Now follows in narrative form a progressive description of the various features and behaviour of the chick during its life in the burrow. In conclusion, a short account is given concerning mortality and a strange inertia which overcame several chicks.
As already stated, the earliest chicks usually begin to hatch during the fourth week of December. Weighing about 9 grams, they are covered with relatively very long down, which is 25 mm. in length, and a light neutral grey (31 σ *), in colour. In fact the down tones exactly with the secondary down of the Titi Wainui chicks.
The down of the head, covering entirely the eyes and beak, is 15 mm. long, and as the feet are also hidden in down the chick looks like a fluffy powder puff. Its squeak is faint, resembling that of the Titi Wainui chick. On top of the head is a bald patch, at first a bright flesh colour, which is entirely hidden by the down. This characteristic was noted in the British Storm Petrel by Lockley (1932, p. 210). Regarding Leach's Petrel, Ainslee and Atkinson (1937, p. 239) state that there is no bald patch. Gross (1935) doe not mention the feature at all, while Roberts (1940, p. 173) says it is also absent in Wilson's Petrel.
Owing to the presence of the very long down it is difficult to tell whether or not the chick is hatched bright-eyed. I am inclined to think that it is, for one day, a chick, on the day after it was hatched, had its eyes half open. Most of them, however, have the lids closed when inspected, but this is probably due to exposure to strong light. I have one record of eyes being closed when examined for eight consecutive days after hatching.
When first hatched the chicks appear to be very lifeless, lying inertly, frequently on one side. After a day or two they will, if touched, jump round quickly as though they had received an electric shock. At this stage, too, some of them will bite the finger.
Considerable growth is manifest by the beginning of the second week, in spite of the chick having been left alone almost immediately after hatching, and consequently experiencing irregular meals. Its movements have become much quicker and although its eyes are still closed when removed from the burrow it will open them for a peer round. The down of the back is now 30 mm. long, while the bald patch has changed almost to the colour of the down, with vestiges of what appear to be down of a very light neutral grey in colour (31s). There is no evidence whatsoever of secondary down on the body. In fact, it was soon discovered that the Storm Petrel chick does not develop two downs as is the case with penguins and with other petrels which I have studied. In proportion, however, the down is much longer than in these last-mentioned species.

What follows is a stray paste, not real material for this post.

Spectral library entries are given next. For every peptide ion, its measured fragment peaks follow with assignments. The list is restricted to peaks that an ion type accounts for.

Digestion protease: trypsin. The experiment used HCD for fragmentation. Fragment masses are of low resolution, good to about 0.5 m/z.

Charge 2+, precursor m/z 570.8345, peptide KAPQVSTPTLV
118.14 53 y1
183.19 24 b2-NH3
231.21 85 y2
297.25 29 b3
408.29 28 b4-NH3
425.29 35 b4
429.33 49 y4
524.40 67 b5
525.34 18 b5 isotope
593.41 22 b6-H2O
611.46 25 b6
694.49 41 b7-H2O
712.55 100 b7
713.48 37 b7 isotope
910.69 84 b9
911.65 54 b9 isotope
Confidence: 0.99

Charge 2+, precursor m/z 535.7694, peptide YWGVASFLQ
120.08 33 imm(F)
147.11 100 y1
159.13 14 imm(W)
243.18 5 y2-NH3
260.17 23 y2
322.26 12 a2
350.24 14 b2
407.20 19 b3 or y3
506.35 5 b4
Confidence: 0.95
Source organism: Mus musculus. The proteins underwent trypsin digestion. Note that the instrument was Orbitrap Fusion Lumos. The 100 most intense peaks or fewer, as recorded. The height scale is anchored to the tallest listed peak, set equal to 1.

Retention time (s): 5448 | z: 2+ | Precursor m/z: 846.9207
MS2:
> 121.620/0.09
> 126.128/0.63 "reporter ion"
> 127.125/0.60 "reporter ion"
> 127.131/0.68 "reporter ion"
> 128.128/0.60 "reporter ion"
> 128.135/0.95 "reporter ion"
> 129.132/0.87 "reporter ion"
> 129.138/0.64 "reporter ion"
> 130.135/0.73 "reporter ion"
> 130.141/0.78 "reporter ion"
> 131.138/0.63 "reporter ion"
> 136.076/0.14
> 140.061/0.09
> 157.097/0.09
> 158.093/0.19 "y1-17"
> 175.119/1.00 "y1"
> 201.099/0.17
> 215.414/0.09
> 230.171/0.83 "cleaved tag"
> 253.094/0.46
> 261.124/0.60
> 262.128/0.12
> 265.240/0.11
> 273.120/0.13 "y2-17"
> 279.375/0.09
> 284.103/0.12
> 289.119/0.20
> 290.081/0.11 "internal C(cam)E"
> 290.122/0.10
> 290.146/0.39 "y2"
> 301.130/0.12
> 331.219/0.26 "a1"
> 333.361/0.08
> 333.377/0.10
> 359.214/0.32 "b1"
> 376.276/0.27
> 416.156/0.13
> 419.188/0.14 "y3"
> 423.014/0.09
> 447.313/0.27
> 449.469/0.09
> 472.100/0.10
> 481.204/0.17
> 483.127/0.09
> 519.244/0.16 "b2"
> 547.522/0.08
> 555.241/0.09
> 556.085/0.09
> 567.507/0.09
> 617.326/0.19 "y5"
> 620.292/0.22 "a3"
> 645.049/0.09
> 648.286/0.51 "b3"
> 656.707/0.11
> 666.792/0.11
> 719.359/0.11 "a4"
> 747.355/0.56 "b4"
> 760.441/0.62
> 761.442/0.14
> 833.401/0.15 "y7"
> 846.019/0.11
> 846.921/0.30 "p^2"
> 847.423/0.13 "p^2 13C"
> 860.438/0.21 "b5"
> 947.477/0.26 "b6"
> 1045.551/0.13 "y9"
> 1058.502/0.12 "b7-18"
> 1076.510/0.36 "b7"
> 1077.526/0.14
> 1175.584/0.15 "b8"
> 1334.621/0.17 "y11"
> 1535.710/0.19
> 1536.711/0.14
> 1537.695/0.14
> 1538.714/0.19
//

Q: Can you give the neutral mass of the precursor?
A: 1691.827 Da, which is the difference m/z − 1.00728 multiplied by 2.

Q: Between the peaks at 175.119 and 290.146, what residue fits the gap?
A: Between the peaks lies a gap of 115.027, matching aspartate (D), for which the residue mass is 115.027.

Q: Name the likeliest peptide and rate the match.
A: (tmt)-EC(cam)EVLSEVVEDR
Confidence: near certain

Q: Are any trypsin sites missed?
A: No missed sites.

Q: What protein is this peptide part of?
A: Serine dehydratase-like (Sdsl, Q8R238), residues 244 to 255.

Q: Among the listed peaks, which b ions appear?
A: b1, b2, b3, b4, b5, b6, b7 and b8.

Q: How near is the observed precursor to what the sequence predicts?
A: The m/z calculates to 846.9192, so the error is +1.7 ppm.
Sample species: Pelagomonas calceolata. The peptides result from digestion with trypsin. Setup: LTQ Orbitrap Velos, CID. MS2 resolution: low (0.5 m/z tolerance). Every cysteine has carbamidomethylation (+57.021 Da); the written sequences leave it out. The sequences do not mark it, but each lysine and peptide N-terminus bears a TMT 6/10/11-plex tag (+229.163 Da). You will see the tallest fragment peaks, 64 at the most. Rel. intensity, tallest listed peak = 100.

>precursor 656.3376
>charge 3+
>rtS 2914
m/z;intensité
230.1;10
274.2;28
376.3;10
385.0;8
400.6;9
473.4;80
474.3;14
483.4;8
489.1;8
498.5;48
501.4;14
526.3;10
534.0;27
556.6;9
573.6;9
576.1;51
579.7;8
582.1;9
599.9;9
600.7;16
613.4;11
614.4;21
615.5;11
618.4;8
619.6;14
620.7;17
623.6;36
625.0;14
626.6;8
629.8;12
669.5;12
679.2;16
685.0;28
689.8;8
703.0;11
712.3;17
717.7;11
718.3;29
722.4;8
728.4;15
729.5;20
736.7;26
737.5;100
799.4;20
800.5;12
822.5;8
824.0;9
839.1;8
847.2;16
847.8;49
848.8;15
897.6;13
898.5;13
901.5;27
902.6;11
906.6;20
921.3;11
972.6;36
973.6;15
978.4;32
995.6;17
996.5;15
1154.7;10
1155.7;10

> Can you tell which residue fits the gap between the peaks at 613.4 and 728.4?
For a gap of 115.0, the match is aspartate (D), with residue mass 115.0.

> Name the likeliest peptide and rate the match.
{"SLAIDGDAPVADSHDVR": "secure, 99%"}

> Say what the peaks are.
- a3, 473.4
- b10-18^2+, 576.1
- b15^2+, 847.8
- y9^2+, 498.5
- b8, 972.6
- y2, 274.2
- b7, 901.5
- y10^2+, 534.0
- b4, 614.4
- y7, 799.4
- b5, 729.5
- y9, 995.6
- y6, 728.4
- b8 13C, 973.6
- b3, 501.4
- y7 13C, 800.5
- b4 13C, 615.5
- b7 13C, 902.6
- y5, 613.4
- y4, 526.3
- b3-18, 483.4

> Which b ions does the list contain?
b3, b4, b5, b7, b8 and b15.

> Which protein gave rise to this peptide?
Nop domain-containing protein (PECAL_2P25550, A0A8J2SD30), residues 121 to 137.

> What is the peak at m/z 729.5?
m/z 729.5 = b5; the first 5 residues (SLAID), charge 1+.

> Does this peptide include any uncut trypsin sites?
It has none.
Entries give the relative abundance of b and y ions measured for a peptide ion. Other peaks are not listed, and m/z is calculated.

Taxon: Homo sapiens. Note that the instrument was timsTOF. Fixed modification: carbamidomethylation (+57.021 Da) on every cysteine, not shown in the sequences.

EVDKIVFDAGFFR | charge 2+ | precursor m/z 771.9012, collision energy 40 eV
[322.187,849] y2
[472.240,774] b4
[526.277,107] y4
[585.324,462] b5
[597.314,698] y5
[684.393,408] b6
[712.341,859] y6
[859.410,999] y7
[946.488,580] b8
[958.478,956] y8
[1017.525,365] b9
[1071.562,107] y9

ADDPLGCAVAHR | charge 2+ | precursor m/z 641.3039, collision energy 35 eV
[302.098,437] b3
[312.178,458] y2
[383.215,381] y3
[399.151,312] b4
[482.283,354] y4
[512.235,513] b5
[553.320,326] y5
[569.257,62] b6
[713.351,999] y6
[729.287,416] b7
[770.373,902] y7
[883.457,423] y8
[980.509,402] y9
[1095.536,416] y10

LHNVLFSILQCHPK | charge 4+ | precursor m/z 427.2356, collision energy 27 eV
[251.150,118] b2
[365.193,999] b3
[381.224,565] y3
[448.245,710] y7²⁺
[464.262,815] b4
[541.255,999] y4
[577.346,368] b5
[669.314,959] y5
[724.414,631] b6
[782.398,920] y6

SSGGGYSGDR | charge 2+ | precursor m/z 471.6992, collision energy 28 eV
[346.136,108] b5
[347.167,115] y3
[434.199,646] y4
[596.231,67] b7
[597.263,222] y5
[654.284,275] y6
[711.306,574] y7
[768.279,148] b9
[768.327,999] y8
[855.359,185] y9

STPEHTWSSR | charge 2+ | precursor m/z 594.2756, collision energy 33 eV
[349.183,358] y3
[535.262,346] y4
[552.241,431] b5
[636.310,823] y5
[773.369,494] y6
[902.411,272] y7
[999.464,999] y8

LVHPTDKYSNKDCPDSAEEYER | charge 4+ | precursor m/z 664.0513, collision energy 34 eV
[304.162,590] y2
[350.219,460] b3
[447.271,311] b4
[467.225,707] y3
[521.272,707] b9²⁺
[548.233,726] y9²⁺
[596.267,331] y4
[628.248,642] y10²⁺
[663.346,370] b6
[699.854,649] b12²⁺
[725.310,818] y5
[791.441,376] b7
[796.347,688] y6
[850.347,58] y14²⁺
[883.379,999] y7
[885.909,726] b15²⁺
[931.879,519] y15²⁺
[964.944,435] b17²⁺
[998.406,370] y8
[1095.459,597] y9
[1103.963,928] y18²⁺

The single down has also been commented on by Roberts (1940, p. 174), who noted the characteristic in a series of Wilson's Petrels. It is interesting to note, too, that his birds had wing quills from 1 to 3 mm. long when 11 to 12 days old. In Table V below I have recorded that the hand quills of Pelagodroma appear on the twelfth day, thus
[Footnote] * The key to this and other colour numbers is given at the end of the last part of this paper. The numbers are those used in Radde's colour chart.
corresponding with Wilson's Petrel. Lockley (1932, p. 210), however, states that the British Storm Petrel has a thick double-down.
After a preliminary study of the appearance of the feathers in 1940-41, I watched the phenomenon with greater care in the following year. Seven chicks were closely watched and the results given in the table below were obtained. This table also serves as a useful age chart for chicks which have been found after they have hatched.
|Feature.||First Appearance of Feathers.|
|White forehead.||38th day.|
|Disappearance of egg tooth.||Average, 15th day.|
|Range, 11th to 20th day.|
No doubt other observers might arrive at different results from what I have given in the above table on account of the difficulty in seeing and deciding when the feathers appear. It would be quite easy not to notice their appearance for some days.
At the beginning of the third week the feathers all over the body have attained a length of 5 mm., while the feathers on the scapulars, forearm, and hand may be easily detected. The bald patch, sparsely covered with short tufts of feathers, has now become darker than the down. A decided change has overtaken the webs of the feet, the colour having turned from bright pink (29q) at hatching, to a faint bluish colour (21u). The head no longer lies on the side, while the chick is able to hold its beak off the ground with ease, and it is also beginning to spring along the ground off its tarsi. That the egg tooth also disappears at this stage was arrived at by testing out 14 chicks during two seasons, when the tooth was found to disappear between the 11th and 20th day, becoming worn to such an extent that it dropped off. The average time is the 15th day. Up to the 16th day there were 11 cases, one on the 18th and two on the 20th day.